By the mere amount of attraction this topic always receives it stands to reason that there would not be so many voices to rally that "the emperor has his clothes on". If their were no doubt that nursing truly is a profession, then the need to defend or define it would not be so luring, and not one poster would have bothered to post, and the point would be moot.
By having posted in defense of nursing as a profession, those who have have defaulted in their own lack of belief, and thus sucuumbed to the argument self evident in their own actions.
Oct 15, '02Joined: Jan '02; Posts: 477; Likes: 50Who decides whether nursing is a profession or not? Society? The nurses themselves, with their wide-ranging, often conflicting points of view? Part of the dilemma is that there is no one collective voice for nursing, and by collective I do not mean a union. Unions have had their place in nursing, but they are not the answer to the bigger picture.
I also ask, who--within nursing--wants nursing to be a profession? Is this the desire of most nurses, or just the academic elite? How would being seen as a profession specifically benefit nursing? People say more respect, better pay, etc., but these are vague statements, and what would be the action plan for implementing these measures?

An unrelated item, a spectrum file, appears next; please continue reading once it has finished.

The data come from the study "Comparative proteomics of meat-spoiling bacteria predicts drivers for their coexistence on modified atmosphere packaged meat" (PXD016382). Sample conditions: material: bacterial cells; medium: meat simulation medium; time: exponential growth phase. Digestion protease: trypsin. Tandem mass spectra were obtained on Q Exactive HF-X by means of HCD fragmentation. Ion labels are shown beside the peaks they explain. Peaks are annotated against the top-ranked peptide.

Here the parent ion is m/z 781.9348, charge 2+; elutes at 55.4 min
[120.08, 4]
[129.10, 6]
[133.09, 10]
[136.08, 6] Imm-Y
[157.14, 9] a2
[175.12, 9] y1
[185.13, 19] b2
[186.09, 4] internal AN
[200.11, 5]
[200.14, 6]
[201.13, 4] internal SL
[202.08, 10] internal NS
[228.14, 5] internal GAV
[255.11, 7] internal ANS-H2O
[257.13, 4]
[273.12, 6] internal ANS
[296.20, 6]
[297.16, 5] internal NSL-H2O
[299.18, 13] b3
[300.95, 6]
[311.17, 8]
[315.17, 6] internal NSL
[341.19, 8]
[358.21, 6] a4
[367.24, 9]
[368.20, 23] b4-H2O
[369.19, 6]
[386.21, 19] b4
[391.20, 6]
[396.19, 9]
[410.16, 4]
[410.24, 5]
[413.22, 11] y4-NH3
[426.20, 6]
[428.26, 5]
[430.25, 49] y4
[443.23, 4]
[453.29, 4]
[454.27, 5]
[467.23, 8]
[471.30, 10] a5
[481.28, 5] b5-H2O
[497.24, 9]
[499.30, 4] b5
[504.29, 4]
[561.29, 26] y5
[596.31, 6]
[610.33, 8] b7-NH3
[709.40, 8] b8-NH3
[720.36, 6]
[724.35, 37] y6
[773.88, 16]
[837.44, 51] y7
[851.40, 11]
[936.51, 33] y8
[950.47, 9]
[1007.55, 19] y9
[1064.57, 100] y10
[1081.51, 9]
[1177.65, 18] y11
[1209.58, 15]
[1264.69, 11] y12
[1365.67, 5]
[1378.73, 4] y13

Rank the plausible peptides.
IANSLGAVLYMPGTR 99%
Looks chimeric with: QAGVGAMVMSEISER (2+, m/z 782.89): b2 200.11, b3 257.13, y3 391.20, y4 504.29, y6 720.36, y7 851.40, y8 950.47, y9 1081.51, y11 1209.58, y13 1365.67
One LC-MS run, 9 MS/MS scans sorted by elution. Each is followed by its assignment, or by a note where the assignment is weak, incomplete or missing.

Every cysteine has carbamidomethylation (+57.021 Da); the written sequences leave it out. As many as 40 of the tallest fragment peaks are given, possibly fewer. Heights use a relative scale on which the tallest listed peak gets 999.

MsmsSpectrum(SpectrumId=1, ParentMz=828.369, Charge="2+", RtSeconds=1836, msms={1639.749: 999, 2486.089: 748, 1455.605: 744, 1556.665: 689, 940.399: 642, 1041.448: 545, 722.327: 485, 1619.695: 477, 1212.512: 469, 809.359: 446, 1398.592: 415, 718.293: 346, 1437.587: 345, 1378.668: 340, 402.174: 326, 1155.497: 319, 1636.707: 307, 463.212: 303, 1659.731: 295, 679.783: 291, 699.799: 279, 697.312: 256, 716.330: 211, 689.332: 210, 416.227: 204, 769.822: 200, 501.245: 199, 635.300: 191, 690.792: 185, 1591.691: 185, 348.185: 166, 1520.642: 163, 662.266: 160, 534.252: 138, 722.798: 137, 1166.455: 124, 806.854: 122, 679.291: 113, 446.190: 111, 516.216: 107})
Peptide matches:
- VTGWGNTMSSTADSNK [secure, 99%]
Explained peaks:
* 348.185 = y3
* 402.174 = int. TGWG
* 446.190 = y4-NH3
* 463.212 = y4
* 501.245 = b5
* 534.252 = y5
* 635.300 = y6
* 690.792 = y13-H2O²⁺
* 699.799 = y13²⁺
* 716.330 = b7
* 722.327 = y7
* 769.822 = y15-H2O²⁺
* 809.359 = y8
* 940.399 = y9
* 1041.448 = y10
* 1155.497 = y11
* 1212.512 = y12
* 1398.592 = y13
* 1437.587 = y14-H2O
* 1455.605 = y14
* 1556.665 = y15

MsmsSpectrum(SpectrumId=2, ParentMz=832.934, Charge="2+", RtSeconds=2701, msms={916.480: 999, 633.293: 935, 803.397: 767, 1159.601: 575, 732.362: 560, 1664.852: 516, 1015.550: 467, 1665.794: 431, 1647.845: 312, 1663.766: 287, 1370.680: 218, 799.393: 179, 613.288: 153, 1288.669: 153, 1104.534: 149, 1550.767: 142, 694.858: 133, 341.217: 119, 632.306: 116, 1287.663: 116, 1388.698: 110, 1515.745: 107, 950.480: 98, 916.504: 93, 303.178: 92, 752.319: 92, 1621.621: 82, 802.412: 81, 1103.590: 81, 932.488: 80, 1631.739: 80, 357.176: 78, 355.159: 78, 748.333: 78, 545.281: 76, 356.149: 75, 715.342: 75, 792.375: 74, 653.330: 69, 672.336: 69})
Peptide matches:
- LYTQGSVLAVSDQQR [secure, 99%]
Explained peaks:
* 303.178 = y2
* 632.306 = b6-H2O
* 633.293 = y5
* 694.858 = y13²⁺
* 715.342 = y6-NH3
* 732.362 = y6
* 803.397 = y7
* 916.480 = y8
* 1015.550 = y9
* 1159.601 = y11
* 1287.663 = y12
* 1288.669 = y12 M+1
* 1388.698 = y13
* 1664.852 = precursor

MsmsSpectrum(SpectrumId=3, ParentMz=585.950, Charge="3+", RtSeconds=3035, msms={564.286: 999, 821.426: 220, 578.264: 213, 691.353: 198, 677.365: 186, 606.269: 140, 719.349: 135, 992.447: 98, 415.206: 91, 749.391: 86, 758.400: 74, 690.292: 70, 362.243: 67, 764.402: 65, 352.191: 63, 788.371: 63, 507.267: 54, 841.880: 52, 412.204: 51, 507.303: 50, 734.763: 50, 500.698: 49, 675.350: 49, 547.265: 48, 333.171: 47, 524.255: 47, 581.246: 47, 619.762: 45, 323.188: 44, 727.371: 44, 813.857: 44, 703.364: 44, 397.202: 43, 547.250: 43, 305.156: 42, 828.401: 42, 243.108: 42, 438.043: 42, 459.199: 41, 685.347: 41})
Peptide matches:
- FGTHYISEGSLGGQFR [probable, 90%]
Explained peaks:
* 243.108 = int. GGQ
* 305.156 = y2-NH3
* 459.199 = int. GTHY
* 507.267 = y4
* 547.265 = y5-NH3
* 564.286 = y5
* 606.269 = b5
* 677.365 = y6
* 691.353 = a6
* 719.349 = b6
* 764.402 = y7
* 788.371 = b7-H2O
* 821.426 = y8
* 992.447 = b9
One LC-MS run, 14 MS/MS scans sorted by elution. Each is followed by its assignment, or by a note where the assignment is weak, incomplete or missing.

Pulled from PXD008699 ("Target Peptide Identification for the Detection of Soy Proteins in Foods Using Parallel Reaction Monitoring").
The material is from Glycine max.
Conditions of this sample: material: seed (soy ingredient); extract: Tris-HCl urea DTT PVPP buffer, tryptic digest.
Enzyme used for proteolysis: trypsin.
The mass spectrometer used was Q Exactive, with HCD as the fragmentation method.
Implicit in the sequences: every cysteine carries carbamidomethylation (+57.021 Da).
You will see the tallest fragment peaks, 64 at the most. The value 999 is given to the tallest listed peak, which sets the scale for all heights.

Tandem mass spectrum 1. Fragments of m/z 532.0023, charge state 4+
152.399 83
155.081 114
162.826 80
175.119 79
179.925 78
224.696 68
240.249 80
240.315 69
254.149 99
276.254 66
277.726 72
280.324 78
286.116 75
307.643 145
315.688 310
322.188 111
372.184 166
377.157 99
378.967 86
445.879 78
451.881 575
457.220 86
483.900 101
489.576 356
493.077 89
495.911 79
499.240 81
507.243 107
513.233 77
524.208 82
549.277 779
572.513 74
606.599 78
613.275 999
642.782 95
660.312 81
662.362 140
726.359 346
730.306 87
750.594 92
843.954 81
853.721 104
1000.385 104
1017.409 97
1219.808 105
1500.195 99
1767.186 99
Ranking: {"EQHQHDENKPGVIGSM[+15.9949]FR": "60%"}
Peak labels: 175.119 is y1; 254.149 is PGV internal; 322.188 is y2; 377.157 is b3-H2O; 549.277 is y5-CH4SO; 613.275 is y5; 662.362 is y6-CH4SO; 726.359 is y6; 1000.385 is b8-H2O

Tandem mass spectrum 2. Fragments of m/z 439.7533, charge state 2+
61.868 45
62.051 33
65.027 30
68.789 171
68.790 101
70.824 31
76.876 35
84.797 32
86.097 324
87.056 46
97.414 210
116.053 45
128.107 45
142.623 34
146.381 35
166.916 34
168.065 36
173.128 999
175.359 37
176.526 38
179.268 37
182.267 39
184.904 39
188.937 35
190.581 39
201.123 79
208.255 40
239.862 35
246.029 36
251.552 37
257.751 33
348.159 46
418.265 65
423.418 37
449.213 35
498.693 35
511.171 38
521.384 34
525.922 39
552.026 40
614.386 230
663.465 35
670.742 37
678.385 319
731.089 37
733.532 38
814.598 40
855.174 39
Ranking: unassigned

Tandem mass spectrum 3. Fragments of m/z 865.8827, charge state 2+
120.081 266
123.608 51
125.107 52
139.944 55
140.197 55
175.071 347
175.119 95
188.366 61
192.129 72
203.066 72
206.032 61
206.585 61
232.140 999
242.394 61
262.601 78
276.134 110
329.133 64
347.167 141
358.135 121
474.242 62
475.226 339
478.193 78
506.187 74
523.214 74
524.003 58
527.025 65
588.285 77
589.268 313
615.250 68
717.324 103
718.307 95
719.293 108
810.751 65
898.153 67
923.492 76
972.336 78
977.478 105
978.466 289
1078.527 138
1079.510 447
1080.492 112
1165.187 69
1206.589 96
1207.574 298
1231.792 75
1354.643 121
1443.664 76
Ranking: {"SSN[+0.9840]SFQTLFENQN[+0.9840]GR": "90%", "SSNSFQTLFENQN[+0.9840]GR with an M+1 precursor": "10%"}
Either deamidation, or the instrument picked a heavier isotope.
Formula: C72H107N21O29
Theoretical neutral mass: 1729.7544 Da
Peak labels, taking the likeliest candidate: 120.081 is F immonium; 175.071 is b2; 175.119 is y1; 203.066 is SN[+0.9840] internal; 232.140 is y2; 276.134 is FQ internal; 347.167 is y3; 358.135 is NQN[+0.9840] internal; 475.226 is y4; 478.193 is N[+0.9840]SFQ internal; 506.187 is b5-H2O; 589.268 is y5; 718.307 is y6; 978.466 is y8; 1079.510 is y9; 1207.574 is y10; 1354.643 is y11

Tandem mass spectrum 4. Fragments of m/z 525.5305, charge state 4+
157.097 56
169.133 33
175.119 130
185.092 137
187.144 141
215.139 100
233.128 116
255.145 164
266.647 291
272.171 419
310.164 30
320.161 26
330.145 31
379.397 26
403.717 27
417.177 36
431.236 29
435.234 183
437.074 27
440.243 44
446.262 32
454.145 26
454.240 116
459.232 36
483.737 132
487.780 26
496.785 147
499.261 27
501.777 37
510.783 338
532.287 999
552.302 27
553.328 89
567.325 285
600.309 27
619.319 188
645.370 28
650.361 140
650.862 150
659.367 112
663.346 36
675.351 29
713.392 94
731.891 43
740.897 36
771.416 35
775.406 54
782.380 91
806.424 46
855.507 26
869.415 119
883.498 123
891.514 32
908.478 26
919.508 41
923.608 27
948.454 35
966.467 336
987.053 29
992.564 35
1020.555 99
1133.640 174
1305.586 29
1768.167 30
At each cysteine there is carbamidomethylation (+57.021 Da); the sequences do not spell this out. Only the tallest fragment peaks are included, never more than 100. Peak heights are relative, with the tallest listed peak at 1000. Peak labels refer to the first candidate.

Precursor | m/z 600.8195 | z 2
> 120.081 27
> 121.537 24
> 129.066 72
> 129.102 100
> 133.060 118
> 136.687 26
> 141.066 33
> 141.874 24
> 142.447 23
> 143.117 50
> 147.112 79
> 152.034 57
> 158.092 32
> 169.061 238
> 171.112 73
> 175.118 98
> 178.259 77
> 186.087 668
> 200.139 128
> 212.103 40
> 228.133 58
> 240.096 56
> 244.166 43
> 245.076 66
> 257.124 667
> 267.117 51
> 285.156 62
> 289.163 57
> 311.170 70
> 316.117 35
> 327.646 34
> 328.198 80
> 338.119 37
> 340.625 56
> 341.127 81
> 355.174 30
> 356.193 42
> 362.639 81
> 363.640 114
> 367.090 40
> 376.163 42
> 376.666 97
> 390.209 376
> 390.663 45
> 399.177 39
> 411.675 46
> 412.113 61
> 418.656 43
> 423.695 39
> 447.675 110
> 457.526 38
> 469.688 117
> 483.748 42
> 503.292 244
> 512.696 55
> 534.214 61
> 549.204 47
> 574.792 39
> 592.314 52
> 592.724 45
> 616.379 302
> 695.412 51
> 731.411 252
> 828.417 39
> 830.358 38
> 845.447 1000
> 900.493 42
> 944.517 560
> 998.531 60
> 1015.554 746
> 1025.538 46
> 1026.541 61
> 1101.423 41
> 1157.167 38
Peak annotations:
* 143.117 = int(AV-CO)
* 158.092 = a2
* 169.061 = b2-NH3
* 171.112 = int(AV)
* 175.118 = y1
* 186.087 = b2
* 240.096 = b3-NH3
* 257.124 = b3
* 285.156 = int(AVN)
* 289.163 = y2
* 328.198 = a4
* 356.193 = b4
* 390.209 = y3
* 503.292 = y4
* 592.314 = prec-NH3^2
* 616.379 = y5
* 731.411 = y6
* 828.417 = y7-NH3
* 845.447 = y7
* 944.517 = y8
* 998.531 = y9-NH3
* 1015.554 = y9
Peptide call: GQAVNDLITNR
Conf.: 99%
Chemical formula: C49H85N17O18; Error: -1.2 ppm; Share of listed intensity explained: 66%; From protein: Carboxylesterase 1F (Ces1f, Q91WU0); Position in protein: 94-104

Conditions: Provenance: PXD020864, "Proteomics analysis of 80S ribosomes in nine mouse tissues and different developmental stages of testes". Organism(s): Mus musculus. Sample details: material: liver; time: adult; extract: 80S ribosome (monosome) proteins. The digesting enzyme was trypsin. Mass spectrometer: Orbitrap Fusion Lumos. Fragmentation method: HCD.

Regarding pay, I agree that punching a time clock spells vocation rather than profession, but salary would probably mean no shift differential or overtime. (Hmm, even the word "shift" sounds non-professional). A lot of nurses like the benefits of shift work. This is a complex and convoluted issue. Let's keep the discussion going.
Oct 15, '02Occupation: midnite RN Specialty: cardiac ICU ; Joined: Jun '02; Posts: 230; Likes: 120I for one am SICK of hearing about the "nursing process". This much-ballyhooed "process" is nothing more than an intensely detailed description of the stages involved in doing something with the hope of producing a particular result. Big deal. You would use the "nursing process" to housebreak a puppy. Ergo, slapping a label on something ("profession") does not change the nature of the thing. I don't think that a sociological definition of "profession" is very useful in this context. The word "profession" is essentially a traditional label for medicine, law, divinity, and maybe dentistry and accounting. Nursing has a lot more in common with blue-collar work than with any profession--e.g. high rates of on the job injury, and that ubiquitous time clock. And I'm sure I'll be heartily flamed for this post, but hey.
Oct 15, '02Joined: Mar '01; Posts: 542; Likes: 44yo yo yo peeps....
This is very interesting. My exterminator claims to be a professional and the man kills bugs for a living. If he can kill bugs and be a professional then I can help save lives and be a professional.
Seriously... There is no clear cut answer to the question posed. It's all about perspective here. Mine just got a bit lighter.
Oct 15, '02Occupation: Patient Education Specialty: 7 year(s) of experience in LDRP; Education ; Joined: Mar '01; Posts: 7,470; Likes: 56Originally posted by KarafromPhilly
You would use the "nursing process" to housebreak a puppy.
Oct 15, '02Occupation: RN Case Manager Joined: Apr '02; Posts: 4,945; Likes: 27I believe this board has been resuscitated. Carry fellow posters!
If not, we could always discuss my new sig line!